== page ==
The Turmoil, a novel eBook

This eBook from the Gutenberg Project consists of approximately 264 pages of information about The Turmoil, a novel.
There is no gracefulness like that of a graceful woman at a grand piano.  There is a swimming loveliness of line that seems to merge with the running of the sound, and you seem, as you watch her, to see what you are hearing and to hear what you are seeing.
There are women who make you think of pine woods coming down to a sparkling sea.  The air about such a woman is bracing, and when she is near you, you feel strong and ambitious; you forget that the world doesn’t like you.  You think that perhaps you are a great fellow, after all.  Then you come away and feel like a boy who has fallen in love with his Sunday-school teacher.  You’ll be whipped for it—­and ought to be.
There are women who make you think of Diana, crowned with the moon.  But they do not have the “Greek profile.”  I do not believe Helen of Troy had a “Greek profile”; they would not have fought about her if her nose had been quite that long.  The Greek nose is not the adorable nose.  The adorable nose is about an eighth of an inch shorter.
Much of the music of Wagner, it appears, is not suitable to the piano.  Wagner was a composer who could interpret into music such things as the primitive impulses of humanity—­he could have made a machine-shop into music.  But not if he had to work in it.  Wagner was always dealing in immensities—­a machine-shop would have put a majestic lump in so grand a gizzard as that.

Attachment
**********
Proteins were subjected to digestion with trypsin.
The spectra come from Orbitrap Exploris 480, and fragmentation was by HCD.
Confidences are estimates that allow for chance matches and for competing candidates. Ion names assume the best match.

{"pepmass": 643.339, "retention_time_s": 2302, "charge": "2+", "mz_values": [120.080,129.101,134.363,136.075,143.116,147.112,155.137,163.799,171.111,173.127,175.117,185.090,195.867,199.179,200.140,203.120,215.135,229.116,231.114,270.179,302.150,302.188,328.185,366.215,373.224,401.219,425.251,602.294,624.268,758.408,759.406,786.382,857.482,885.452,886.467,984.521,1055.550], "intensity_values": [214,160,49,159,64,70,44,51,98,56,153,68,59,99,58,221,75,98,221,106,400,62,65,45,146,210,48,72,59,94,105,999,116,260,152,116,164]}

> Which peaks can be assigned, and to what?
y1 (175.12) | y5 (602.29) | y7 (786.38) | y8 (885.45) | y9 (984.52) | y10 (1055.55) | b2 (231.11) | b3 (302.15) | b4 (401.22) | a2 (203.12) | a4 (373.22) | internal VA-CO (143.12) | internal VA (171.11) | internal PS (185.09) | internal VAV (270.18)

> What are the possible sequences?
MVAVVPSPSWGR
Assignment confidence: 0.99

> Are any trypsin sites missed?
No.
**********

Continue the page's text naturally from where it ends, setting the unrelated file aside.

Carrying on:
There is a mystery about pianos, it seems.  Sometimes they have to be “sent away.”  That is how some people speak of the penitentiary.  “Sent away” is a euphuism for “sent to prison.”  But pianos are not sent to prison, and they are not sent to the tuner—­the tuner is sent to them.  Why are pianos “sent away”—­and where?
Sometimes a glorious day shines into the most ordinary and useless life.  Happiness and beauty come caroling out of the air into the gloomy house of that life as if some stray angel just happened to perch on the roof-tree, resting and singing.  And the night after such a day is lustrous and splendid with the memory of it.  Music and beauty and kindness—­those are the three greatest things God can give us.  To bring them all in one day to one who expected nothing—­ah! the heart that received them should be as humble as it is thankful.  But it is hard to be humble when one is so rich with new memories.  It is impossible to be humble after a day of glory.

  Yes—­the adorable nose is more than an eighth of an inch shorter
  than the Greek nose.  It is a full quarter of an inch shorter.

  There are women who will be kinder to a sick tramp than to a
  conquering hero.  But the sick tramp had better remember that’s
  what he is.  Take care, take care!  Humble’s the word!

CHAPTER XVII

Copyrights
Project Gutenberg
The Turmoil, a novel from Project Gutenberg. Public domain.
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